“I am confused about the identity of the ‘Philip’ mentioned in Mark 6:17. Some say that Mark has confused this man with ‘Herod Philip,’ who is mentioned in Luke 3:1. It is my understanding that Herodias divorced ‘Herod’ to marry Herod Antipas. According to one source, Josephus makes no mention of a ‘Herod Philip.’”

Who then, was the “Philip” mentioned in Mark 6:17? Did Mark make a mistake in identifying this man?

There is no reason to assume that Mark made a mistake, though some have so claimed. The historical facts are these:

There were two “Philips” in the Herod family. One of these was Philip the tetrarch, the half-brother of Antipas. He is the Herod mentioned in Luke 3:1. He was the son of Herod the Great by Cleopatra of Jerusalem. He reigned over certain territories in northern Palestine (Ituraea and Trachonitis) for a span of 37 years (4 B.C. – A.D. 34).

According to Josephus, he was a benevolent ruler who was admired by his subjects (Antiquities 18.4.6). He built Caesarea Philippi and Bethsaida (Julias). He married Salome (whose dance cost John the Baptist his head!), the daughter of Herodias; they had no children (Antiquities 18.5.4).

The other Philip of the Herod family was the first husband of Herodias; he is the one referred to in Matthew 14:3; Mark 6:17. He was the son of Herod the Great by Mariamne II, a daughter of Simon the high priest (Antiquities 18.5.1). He was, therefore, also the half-brother of Antipas, who seduced Herodias away from Philip and “married” her. This union was denounced by John the Baptizer. Philip was disinherited by his father, and so merely lived a private life in Rome. He is not called “Philip” by Josephus – he is referred to simply as “Herod” (Antiquities 17.1.2; 18,5,1; Wars 1.28.4).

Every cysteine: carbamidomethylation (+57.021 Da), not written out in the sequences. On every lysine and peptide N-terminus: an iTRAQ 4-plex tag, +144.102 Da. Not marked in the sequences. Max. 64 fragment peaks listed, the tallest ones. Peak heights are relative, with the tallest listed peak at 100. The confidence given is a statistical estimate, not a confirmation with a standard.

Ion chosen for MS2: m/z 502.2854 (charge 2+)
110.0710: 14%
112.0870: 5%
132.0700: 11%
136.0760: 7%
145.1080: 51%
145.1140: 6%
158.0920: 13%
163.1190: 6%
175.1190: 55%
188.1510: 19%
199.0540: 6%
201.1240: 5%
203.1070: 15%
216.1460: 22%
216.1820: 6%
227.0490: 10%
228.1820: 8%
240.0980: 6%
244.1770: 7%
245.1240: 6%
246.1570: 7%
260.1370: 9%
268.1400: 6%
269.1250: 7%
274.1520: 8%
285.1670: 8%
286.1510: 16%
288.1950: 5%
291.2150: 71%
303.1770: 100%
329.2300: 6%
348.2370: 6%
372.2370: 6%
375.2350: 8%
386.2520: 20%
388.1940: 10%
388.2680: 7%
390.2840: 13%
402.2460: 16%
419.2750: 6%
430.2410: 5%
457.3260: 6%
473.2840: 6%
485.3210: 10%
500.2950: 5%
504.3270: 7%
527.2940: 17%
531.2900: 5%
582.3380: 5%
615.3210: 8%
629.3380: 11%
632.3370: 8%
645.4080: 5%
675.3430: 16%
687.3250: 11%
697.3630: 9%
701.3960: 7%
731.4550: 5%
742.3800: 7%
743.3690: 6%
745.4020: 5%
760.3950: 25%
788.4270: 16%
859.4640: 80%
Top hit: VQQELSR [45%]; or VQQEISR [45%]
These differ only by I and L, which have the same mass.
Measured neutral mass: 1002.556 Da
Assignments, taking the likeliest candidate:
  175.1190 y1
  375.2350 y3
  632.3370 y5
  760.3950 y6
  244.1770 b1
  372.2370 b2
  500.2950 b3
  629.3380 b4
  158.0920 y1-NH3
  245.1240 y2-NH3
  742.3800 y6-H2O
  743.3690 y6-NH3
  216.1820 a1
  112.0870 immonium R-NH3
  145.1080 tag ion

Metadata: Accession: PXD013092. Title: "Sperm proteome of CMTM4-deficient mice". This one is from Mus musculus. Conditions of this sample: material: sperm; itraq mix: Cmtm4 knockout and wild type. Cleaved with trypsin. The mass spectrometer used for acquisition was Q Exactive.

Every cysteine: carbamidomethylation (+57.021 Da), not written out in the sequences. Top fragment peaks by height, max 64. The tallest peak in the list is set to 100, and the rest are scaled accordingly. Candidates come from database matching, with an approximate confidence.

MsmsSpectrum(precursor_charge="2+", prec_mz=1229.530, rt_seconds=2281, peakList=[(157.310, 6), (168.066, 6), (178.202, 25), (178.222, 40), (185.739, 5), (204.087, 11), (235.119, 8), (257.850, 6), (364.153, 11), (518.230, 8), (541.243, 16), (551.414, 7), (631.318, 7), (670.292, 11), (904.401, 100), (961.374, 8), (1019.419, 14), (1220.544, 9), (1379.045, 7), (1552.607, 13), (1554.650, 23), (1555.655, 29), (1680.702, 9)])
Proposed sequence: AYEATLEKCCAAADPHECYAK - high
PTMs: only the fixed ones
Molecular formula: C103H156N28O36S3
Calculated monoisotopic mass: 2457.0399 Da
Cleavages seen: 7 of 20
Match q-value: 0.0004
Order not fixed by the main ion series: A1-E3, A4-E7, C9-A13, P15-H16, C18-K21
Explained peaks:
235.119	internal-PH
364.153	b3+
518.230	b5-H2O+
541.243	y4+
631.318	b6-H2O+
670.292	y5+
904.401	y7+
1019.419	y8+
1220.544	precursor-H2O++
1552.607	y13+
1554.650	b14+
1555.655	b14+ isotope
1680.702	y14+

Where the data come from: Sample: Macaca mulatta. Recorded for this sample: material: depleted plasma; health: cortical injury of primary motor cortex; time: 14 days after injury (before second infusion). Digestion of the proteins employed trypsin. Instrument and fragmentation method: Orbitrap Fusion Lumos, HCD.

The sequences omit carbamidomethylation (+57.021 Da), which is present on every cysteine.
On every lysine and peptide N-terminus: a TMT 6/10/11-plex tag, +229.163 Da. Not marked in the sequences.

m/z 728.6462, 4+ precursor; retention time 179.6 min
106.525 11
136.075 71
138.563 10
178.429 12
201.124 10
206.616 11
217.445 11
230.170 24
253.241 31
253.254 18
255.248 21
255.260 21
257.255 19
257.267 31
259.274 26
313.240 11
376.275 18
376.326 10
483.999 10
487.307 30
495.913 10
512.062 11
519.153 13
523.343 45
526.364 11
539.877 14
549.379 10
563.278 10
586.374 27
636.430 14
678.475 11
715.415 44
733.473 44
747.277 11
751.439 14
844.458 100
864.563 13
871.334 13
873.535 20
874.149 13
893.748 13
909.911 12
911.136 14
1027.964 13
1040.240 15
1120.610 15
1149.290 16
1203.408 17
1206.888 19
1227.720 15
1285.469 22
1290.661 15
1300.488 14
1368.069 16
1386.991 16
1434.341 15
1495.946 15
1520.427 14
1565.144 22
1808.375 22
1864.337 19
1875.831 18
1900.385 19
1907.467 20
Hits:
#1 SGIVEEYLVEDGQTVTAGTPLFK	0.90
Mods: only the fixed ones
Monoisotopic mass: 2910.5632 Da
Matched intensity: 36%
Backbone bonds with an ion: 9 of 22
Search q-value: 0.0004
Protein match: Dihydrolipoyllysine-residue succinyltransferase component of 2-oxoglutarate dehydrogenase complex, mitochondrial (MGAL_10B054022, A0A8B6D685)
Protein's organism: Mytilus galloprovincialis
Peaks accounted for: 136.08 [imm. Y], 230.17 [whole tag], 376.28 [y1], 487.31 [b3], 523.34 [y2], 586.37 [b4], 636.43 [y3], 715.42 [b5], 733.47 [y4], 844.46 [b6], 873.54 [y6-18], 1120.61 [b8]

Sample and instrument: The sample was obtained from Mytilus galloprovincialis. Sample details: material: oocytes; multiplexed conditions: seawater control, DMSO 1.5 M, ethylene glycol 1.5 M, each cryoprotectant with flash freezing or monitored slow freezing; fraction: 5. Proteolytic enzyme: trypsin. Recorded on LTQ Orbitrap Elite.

While liberal writers accuse Matthew and Mark of a mistake (Grant 1951, 734), a strong defense can be made for the integrity of both Matthew and Mark.

For one thing, some of the early disciples had close connections with the Herod clan (cf. Lk. 8:3; Acts 13:1). There was no reason for them to misidentify this man and make the mistake attributed to them.

The fact that Josephus does not call him “Philip” means nothing. There is no legitimate cause for disputing Matthew and Mark merely on the silence of Josephus.

Furthermore, as a general observation, we may note that the Gospel writers are much better known for their accuracy than is Josephus.

This “Herod,” mentioned by Josephus, could also have had the name “Philip,” just as the “Herod” who murdered John was also called Antipas, and the “Herod” who killed James was known as Agrippa as well (Acts 12:1ff).

There is, therefore, no legitimate cause for questioning the New Testament narrative which identifies the initial husband of Herodias as “Philip.”